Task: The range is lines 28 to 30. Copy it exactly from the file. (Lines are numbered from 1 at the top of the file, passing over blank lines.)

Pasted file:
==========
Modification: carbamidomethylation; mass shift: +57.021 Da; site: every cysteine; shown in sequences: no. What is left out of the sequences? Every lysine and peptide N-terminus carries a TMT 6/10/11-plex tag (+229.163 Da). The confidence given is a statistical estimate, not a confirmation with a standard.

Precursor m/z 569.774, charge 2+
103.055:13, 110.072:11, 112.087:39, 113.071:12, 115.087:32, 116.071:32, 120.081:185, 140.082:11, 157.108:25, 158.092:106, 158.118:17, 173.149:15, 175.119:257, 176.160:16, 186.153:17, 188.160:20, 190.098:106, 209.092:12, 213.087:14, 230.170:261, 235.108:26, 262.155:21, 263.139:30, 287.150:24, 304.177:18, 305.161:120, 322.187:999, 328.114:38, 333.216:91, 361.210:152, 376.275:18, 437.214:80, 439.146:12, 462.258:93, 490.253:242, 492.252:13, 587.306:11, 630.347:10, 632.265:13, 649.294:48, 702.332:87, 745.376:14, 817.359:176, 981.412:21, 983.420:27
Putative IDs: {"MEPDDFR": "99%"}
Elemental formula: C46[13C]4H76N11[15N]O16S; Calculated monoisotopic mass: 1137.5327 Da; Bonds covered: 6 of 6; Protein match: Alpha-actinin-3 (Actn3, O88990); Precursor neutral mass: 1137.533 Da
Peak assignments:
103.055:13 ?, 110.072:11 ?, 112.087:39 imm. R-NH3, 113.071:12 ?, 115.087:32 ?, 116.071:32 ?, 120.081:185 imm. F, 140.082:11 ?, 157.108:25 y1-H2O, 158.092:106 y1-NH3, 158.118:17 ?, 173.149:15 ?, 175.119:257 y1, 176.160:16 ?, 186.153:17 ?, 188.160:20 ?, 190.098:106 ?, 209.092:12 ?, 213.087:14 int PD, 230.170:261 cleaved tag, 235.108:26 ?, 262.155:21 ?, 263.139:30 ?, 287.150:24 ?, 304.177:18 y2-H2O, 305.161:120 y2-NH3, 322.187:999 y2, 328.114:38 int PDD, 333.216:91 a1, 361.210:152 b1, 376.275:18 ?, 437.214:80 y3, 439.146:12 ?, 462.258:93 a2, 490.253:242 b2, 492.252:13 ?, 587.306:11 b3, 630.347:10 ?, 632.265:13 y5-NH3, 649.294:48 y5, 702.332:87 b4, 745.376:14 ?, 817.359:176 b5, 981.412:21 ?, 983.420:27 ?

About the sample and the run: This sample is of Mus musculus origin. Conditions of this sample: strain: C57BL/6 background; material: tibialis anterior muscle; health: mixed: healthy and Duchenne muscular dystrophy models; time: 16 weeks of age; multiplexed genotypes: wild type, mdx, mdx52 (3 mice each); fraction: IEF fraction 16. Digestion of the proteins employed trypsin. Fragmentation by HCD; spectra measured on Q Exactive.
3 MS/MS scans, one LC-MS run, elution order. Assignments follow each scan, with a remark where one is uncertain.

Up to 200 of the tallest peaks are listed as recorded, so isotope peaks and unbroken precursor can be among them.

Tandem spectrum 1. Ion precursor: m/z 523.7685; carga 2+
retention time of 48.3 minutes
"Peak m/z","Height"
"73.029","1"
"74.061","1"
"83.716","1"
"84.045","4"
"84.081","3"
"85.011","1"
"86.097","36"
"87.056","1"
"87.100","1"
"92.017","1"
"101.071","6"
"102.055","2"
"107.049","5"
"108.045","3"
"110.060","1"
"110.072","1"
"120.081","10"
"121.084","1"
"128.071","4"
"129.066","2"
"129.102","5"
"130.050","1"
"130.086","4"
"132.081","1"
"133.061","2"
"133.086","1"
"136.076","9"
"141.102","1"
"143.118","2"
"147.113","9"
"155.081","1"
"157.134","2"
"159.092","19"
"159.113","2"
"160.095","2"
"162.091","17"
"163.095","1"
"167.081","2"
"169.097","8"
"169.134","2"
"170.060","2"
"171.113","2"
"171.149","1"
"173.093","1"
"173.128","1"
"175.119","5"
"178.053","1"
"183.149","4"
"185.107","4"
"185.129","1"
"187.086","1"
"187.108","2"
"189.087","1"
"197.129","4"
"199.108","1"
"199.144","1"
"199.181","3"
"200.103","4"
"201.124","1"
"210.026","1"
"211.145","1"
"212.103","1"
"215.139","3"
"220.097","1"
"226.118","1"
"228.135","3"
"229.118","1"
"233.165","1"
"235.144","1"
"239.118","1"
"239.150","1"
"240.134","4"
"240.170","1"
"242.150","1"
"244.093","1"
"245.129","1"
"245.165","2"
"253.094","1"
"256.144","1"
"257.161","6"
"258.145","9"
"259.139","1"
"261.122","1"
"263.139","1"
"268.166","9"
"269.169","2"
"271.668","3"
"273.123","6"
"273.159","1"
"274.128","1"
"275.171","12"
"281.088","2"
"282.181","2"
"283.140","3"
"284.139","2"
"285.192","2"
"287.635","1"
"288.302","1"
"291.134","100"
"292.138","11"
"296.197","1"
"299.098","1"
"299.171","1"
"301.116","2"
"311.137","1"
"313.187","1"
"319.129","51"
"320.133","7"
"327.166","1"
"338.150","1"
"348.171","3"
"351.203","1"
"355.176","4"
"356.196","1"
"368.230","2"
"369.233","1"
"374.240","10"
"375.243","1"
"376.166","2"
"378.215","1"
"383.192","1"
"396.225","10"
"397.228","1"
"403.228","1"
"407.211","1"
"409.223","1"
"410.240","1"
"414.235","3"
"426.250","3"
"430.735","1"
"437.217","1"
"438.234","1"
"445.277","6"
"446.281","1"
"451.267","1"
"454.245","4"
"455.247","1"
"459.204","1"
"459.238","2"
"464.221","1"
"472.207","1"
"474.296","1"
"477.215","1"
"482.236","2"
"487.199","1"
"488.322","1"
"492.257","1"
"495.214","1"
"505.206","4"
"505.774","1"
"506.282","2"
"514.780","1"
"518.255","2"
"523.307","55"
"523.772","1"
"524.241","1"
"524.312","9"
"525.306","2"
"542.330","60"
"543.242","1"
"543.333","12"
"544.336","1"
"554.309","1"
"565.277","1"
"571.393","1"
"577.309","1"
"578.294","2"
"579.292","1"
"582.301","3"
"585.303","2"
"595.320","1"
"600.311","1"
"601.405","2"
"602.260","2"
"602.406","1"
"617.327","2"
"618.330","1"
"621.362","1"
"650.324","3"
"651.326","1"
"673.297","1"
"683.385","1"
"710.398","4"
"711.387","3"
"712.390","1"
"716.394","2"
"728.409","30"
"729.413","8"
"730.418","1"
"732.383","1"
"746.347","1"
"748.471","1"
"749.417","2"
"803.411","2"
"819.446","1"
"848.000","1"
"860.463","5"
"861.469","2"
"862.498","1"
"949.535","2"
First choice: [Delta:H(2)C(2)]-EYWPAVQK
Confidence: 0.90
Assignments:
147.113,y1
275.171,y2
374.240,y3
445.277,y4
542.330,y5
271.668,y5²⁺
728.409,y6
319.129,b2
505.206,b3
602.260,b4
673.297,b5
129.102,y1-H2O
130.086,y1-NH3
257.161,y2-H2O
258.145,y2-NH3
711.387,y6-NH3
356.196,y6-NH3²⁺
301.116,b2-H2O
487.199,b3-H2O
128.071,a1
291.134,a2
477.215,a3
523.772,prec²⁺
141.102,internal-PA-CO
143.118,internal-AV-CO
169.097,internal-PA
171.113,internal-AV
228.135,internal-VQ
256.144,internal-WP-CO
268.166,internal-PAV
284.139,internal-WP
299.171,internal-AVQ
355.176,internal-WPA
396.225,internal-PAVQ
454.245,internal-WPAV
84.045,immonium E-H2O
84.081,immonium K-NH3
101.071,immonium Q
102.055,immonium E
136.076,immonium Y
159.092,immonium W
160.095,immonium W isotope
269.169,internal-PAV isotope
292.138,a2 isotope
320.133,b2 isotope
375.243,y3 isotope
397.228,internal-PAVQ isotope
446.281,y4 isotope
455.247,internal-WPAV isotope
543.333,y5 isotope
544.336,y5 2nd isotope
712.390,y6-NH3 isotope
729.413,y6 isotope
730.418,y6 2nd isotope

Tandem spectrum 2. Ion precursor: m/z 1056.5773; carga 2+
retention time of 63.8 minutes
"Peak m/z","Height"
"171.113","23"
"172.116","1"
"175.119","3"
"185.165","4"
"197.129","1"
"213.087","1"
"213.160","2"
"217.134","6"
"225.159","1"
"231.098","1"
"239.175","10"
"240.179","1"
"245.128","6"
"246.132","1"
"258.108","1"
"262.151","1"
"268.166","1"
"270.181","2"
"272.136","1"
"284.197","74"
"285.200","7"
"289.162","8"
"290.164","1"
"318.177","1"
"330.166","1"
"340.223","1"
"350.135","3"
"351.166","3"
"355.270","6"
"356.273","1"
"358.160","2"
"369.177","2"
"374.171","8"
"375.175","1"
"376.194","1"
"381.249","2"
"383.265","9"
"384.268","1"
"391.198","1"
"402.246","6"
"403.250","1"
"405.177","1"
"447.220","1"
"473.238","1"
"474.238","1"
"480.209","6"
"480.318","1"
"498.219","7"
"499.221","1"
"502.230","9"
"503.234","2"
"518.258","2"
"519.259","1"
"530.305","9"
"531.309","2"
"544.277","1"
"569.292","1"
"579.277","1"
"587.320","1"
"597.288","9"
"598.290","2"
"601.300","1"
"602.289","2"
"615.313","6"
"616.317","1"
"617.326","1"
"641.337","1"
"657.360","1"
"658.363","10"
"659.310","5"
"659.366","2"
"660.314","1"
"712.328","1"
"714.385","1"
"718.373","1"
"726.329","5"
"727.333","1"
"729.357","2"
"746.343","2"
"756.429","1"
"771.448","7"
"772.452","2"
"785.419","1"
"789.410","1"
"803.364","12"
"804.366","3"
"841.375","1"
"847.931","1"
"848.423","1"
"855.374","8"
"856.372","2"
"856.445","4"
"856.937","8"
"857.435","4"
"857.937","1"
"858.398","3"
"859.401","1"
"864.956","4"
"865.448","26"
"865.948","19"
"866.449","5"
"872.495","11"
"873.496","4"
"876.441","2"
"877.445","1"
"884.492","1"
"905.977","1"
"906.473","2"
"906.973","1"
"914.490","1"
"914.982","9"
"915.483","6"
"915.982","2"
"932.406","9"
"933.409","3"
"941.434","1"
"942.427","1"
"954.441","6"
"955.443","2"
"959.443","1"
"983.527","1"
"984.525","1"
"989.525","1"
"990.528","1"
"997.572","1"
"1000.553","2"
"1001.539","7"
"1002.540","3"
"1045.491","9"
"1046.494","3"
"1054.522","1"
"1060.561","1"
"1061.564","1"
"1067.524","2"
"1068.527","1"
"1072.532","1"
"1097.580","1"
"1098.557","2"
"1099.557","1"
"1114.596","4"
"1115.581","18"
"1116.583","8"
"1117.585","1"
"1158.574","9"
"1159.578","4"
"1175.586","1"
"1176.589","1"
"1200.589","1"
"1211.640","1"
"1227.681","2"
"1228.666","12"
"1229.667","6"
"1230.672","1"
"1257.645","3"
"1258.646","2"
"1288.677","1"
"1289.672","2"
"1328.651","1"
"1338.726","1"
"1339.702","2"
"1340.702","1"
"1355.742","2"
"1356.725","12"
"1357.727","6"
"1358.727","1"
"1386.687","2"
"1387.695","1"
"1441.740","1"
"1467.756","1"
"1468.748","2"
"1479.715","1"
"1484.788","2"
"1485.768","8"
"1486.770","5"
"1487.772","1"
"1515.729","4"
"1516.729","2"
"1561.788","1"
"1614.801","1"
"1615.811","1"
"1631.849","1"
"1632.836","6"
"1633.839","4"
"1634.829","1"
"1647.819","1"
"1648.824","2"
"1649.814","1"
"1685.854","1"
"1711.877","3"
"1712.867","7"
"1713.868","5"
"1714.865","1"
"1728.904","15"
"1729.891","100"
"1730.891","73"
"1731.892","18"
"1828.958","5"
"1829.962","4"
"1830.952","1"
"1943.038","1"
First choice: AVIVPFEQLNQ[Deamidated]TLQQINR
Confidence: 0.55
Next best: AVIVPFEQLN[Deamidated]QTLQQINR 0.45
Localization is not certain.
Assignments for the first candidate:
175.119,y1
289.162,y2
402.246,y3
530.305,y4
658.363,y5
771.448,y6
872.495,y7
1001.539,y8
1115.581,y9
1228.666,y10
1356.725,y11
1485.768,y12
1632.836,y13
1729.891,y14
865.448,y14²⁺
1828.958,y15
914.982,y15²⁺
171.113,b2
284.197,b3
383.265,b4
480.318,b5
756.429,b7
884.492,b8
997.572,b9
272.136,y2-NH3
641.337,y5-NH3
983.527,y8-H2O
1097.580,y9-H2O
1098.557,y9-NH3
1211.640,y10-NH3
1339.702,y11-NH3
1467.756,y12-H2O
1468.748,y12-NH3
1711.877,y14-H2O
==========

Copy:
"110.060","1"
"110.072","1"
"120.081","10"